The True Value of School Feeding Programmes

Shari Ann Palmer


School feeding programmes for Children

It’s lunch time at Suwar Secondary School, located in the Caribbean and the children are in line eager to receive their meals. ‘Passion’ who is from a poor home gladly collects perhaps the only meal that she is guaranteed for the day.

She sits down at the cafeteria table ready to eat. Her plate is filled with white rice and fried chicken wings with gravy slathered all over and an orange soda to wash it down.

Passion quickly consumes her lunch, grateful for the meal and happy that she is no longer hungry.

What Passion does not realize is that while the meal provided helped to fill a void, it is creating another problem far greater than hunger. It is encouraging an unhealthy lifestyle.

School feeding programmes in the Caribbean, as elsewhere, have long been established and recognized as an important instrument in facilitating food, especially for poor and vulnerable school children.

While having this type of programme in and of itself is commendable, as a region we must move from merely satisfying requirements to that of providing value. It is no longer enough to provide meals but the relevant authorities must ensure that the meals served provide children with the nutrients needed for proper growth and development.

At the 2016 edition of Caribbean Week of Agriculture in Cayman Islands there was discussion surrounding the topic “Governance and Public Policy for Food and Nutrition Security, Sustainable School Feeding Programmes”.

Representatives from Brazil, St. Lucia, Jamaica and Grenada gave insight into the best practices and challenges of the school feeding programme in their respective countries.

Senior Policy Officer, Food and Agriculture Organization of the United Nations, Caribbean, Dr. Terri Raney ,who chaired the thought provoking session urged the representatives present to consider the financial sustainability of providing higher quality value foods.

The reality for many developing countries, especially those in the region is that, it is much more affordable to serve cheaper food that may not necessarily have nutrients for good health than it is to procure those foods with nutrients vital to sustain a healthy lifestyle.

Thankfully, through FAO school feeding programmes are being revised to improve the nutritional content of meals, establish linkages with local small farmers including the wider community and to install or improve school gardens.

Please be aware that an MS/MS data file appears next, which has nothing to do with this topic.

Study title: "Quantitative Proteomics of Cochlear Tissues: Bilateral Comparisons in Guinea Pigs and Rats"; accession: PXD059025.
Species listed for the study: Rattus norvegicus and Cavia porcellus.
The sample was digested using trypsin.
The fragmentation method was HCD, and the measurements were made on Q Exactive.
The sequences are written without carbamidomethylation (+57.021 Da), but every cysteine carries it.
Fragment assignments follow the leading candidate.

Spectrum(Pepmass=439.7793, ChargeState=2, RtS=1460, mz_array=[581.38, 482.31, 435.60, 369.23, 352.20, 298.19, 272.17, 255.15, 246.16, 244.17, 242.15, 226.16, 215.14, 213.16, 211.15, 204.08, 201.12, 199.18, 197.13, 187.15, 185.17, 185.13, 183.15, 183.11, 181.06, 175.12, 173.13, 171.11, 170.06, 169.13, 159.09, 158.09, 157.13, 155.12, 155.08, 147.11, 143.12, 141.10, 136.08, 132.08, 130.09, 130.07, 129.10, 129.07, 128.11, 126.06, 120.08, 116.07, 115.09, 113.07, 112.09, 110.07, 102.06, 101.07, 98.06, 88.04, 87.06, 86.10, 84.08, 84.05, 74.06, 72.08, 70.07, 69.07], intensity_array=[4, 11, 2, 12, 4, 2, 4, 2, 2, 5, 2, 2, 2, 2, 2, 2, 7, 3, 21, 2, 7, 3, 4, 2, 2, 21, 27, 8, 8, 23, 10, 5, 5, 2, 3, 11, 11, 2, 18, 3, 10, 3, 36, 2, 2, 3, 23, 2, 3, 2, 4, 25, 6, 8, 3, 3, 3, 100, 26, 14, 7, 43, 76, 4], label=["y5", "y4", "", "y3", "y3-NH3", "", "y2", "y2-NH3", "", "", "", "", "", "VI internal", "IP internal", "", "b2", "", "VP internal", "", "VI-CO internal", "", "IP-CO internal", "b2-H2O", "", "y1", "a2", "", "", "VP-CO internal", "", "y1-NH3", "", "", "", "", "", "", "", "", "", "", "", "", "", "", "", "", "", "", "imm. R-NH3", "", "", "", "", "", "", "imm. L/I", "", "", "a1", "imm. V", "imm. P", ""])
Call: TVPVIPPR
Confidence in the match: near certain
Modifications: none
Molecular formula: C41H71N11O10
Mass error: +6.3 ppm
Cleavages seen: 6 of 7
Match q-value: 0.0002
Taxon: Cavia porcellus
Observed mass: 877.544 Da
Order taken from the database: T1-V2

Director of Project Management, Ministry of Education, Jamaica, Ms. Marcia Phillips-Dawkins informed that “prior to 2014 procurement for school feeding was centralized through the Ministry where the procurement involved rice, pasta, oil, canned fish and canned meats”.

These are all foods that can lead to lifestyle diseases such as diabetes, hypertension and high cholesterol.
However in 2014, after the intervention of FAO sustainable school feeding programme, procurement is now being done by the schools. This she said has allowed some of the schools especially those in the rural areas to engage local farmers to provide high quality fresh produce.

As of this academic year, some schools have been given menus to follow as a guide for meals to be served. Ms. Phillips-Dawkins said that other schools will be mandated to follow same.

In addition, with collaboration with the Ministry of Health, healthy lifestyle clubs are being established in schools with the intention that the children will be become more sensitized and aware and take responsibility for their own health.

Meanwhile, Senior Medical Officer, Ministry of Health Grenada, Dr. Francis Martin said the data on the benefits of primary or preventative healthcare is sparse and that more attention needs to be given to that area, as consuming local foods do have more benefits.

“We are hoping that people will continue to see the benefits of making an investment in health. Even though local foods are more expensive, in the long run it is going to be more beneficial to society when it comes to medical bills. The truth is we need to make a business case for it and as a region we have faltered in that,” he encouraged.

For his part, St. Lucian parliamentarian, Hon. Moses Jn. Baptiste, said the challenges rests with the decision makers, the politicians.

“When it comes to food and sugar, our politicians have not yet gathered the strength and the conviction to do it. In some countries, to cut subsidies on rice, flour and sugar is tantamount to suicide. When I was in government, we cut subsidies on refined sugar, flour and rice. I believe politicians have to be creative and do what is right,” he pointed out.

Through the work of the FAO, I remain hopeful that our children will get the quality food needed to ensure their proper growth and development and to be healthy contributory citizens of their society.

It is now in the hands of governments of the region as well as the relevant ministries to maintain and improve their school feeding programmes for the long term benefit of the Caribbean.


Copyright © 2016, CTA. Technical Centre for Rural and Agricultural Cooperation

CTA is a joint international institution of the African, Caribbean and Pacific (ACP) Group of States and the European Union (EU). CTA operates under the framework of the Cotonou Agreement and is funded by the EU.